Fashion forward


As homeowners look to personalize their home, countertop companies continue to expand their portfolios and push the line in design and technology. Regardless of price point, homeowners expect to be able to choose from a wide portfolio of materials and designs.

“Like any other investment in their home, homeowners are highly protective of the investments they make in their counters. They want assurance the products they are installing into their kitchen are going to withstand the test of time, and not stain or scratch,” says Lorenzo Marquez, VP Marketing for Cosentino North America. “They also want to be sure that it isn’t going to require constant upkeep or frequent maintenance.”


Summer Kath, senior director of business development for Cambria, notes that “trends in natural stone countertops in the past five years have moved away from granite looks to light and bright marbles and monochromatic. Homeowners are loving the classic white looks with natural veining and movement. Quartz countertops have evolved rapidly in the past five years to answer these changing trends. You’ll find natural quartz countertops that have the unique look of marbles and pure whites that are sometimes hard to find in nature. In the next five years, we expect to see more demands for linear movement in countertops and different surface textures.” 

Marquez also notes the trends toward light tones. “We have observed a growing demand for lighter, natural stones, such as marble, across all segments of the market,” he says. Materials such as marble, however, often come with high maintenance requirements. Alternatively, manufacturers like Cosentino, for example, take the look homeowners are asking for and develops designs inspired by natural stone that give the desired look but without the high maintenance. 

“In terms of colors and different looks for counters, we’re seeing neutral hues, including creamy whites, soft grays and muted blacks, gaining popularity,” Marquez says. “Clean, contemporary lines are continuing to dominate kitchen design and texture is also an important element.”

Natural stone patterns dominated laminate offerings not too long ago, but Gerri Chmiel, senior design manager with Formica, is starting to see that change. “Stylistically, countertops are much different. Starting in the early 2000s it was trying to get the look of natural stone. We’re finally moving away from that. We have the new younger homebuyer who wants something different. Everyone is trying to figure out what the new millennial wants.”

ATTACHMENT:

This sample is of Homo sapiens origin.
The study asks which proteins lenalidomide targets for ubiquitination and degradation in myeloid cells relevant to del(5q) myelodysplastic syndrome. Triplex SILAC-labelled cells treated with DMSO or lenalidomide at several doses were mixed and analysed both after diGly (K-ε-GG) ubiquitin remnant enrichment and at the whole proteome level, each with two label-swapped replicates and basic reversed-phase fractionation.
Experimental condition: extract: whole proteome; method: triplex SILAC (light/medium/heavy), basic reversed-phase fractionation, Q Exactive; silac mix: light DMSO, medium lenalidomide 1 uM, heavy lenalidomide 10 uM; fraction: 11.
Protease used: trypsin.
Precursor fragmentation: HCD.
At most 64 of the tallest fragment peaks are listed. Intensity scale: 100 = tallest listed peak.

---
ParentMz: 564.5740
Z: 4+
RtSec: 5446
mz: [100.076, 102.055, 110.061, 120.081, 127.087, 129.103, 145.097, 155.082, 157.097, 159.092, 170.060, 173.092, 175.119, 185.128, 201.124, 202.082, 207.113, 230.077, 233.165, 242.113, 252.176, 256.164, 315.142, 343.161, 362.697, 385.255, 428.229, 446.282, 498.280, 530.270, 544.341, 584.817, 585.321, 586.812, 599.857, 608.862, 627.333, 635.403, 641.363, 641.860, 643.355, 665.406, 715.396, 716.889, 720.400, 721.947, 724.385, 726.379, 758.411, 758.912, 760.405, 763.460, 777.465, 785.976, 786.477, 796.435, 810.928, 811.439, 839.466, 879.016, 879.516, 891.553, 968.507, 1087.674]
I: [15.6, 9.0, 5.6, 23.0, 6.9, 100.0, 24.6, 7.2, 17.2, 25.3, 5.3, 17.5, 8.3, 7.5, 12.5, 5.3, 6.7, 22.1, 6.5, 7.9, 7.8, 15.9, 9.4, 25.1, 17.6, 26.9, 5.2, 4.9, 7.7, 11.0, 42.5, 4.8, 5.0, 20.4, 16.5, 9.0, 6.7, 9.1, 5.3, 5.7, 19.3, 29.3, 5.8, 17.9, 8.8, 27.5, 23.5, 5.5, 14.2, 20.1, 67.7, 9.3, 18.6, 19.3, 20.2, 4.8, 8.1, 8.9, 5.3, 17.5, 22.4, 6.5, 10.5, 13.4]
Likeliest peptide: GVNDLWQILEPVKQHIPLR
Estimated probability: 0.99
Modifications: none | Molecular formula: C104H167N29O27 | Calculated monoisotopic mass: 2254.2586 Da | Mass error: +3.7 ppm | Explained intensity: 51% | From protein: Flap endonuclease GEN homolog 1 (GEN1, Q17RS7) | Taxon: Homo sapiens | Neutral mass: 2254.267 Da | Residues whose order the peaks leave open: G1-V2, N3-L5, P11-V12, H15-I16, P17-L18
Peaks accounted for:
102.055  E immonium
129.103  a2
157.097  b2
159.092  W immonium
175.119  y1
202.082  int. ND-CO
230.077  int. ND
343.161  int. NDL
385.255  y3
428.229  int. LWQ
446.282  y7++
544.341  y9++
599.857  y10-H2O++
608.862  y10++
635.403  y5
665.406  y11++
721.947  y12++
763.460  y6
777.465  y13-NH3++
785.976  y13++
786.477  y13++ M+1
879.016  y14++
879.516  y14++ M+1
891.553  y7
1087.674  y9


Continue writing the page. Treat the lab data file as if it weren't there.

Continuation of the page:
At the Kitchen and Bath Industry Show last January, Formica launched a new line of laminate in partnership with Jonathan Adler. “We wanted to partner with somebody who would resound with the residential audience,” Chmiel explains. “He has a great presence with residential stores and is someone who is very approachable and dynamic. He’s excited about laminate. The Greek Key and Malachite patterns are ones he designed and has worked with in the past; they were adapted for the laminate collection.”

Angela George, marketing communications specialist at VT Industries, says interior trends dictate laminate design. “We’re starting to see more wood grains and a few quartz-looking laminates coming on the market,” she says. “You can get that beautiful look you’re seeking and pair it with low maintenance. It’s a win-win.”

“Laminate can let homeowners be serious and playful at the same time,” says Tammy Weadock, public relations/social media manager at Wilsonart. “Homeowners are getting more creative with their pattern and material choices. With the evolution of high-resolution printing and reproduction, the design potential has exploded from realistic stones and woodgrains to poppy bright patterns. Textured finishes make the story even more interesting – adding dimension and depth to designs with woodgrain and stone ticking to more abstract linearity. All of this contributes to the rebirth of laminate, which is a very different material than it was in our grandmothers’ days.”

Weadock also comments about the trend in mixing materials. “Mixing a woodgrain countertop with, say, a decorative metal backsplash adds a little glamour and personality to the space. Or mixing a natural stone island with a laminate perimeter can extend a budget.”


Chmiel is part of a global design team – she has counterparts in Asia, Australia and Germany. “Inspiration comes from everywhere,” she says. “Between the four of us and our global VP, we really work at tracking what’s trending. We look to real materials to see what’s happening. We talk to consumers and have focus groups. After research, we sit down and plan what to introduce. But this is all done with the understanding that when you’re dealing with laminate you can’t be too far ahead of the curve or it’s not approachable, while at the same time we do want to trend forward.”